Pitchandikulam’s latest building rises eight meters above the forest floor, carried by the trunk and embraced by the branches of an old tree.
My name is Anaïs Schendekehl, a Weltwärts volunteer in Pitchandikulam Forest since August 2016. For me living in a tree-house is a childhood dream, one of these dreams that you have for so long that you don´t even know any more when you started having it and so far away you somehow unconsciously assume it would always just remain like that: a dream.
Almost one year ago I had to answer the question “What do you definitely want to do in Auroville?” for my volunteering application and I remember feeling somehow ridiculous when I answered that I always wanted to built and live in a tree house. I had absolutely no idea how this could be done! However somehow I felt if it wasn’t gonna happen in Auroville, it would never happen!
Surprisingly from the moment this wish was written down things just kept falling into place – like unconsciously grabbing my climbing gear during last minute packing – a friend telling me about Auroville’s tree house community that has planned on constructing five hundred tree houses all around the world by 2026 – and finding an amazingly grown tree right next to Pitchandikulam’s newly renovated community kitchen that was literally asking for a treehouse.
What was challenging was the question of finance and ideas varied from crowdfunding over starting activities to paying it off by renting. In the end Joss’s attitude of “If you really do a project that comes from the heart the money will somehow come to you!” was the last push to get the ball rolling.
First of all the wood needed to be sourced from the forest get cut into planks and beams. Already the following week the construction could start and I was happy to leave the office and join the treehouse gang: Luke and the amazing team from the Treehouse Community, Auroville. First steps were to set up ropes to safely operate in the tree and lift up beams and trunks for the first platform and the staircase. I quickly realised that building a treehouse requires a really good team work and coordination between the “ground team” that prepares the materials and sends up whatever materials are needed for the “hanging team” to safely operate at the top. The efficient workflow these guys have is really impressive and shows their knowledge and experience. Getting the floor to be straight and fixing the wood safely without hurting the tree require a lot of know-how. Moreover, a good imagination and abstract thinking capacities are necessary to build around and integrate the natural forms.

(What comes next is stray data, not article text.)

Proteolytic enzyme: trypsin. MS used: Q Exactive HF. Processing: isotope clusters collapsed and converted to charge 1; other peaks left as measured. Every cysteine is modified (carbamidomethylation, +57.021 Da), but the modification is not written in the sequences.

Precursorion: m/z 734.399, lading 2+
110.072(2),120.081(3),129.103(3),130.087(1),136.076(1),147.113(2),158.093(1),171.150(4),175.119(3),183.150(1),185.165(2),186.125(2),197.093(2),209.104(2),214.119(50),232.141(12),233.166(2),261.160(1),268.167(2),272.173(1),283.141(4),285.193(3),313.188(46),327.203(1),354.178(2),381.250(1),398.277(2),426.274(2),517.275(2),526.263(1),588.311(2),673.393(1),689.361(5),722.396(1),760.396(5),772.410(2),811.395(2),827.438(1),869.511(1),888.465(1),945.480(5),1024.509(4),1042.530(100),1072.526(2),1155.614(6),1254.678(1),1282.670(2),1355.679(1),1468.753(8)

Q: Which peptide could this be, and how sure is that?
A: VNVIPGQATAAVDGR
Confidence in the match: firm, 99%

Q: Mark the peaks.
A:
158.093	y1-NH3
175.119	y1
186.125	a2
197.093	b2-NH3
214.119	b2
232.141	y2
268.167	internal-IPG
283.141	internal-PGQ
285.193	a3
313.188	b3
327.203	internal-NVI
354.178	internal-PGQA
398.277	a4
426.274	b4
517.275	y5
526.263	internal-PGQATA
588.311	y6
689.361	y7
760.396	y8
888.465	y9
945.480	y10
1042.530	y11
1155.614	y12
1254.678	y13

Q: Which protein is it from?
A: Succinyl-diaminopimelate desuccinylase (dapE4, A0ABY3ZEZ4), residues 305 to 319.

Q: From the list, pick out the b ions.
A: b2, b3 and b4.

It was amazing to see how the huge piles of planks and pillars were slowly disappearing as the first platform was step by step getting reachable via the staircase while simultaneously the second platform evolved from carrying belts to a first skeleton and then became the floor of the house. Every day we could reach higher into the tree and after an amazing three weeks of work I couldn’t believe finding myself standing on top of the roof structure already starting to cover it with the traditionally woven coconut palm leafs. I remember how I enjoyed the sun and the cooling breeze up there while joking with the guys in sheer amazement of what we had created.
Since the treehouse is finished it has turned into a highly requested accommodation. Most of the participants of the ecovillage design education course (EDE) spent a night there. Experiences varied from deep and restorative sleep with dreams of being Peter Pan in Wonderland to adventurous encounters with local wildlife.
Now that the course is finished it will be my accommodation until coming August. Finally, I get to spend a night in the house of my dreams.
Read more: a blogpost on the technical aspects of building the treehouse from the wonder architect craftsmen themselves, Luke and the Treehouse Community.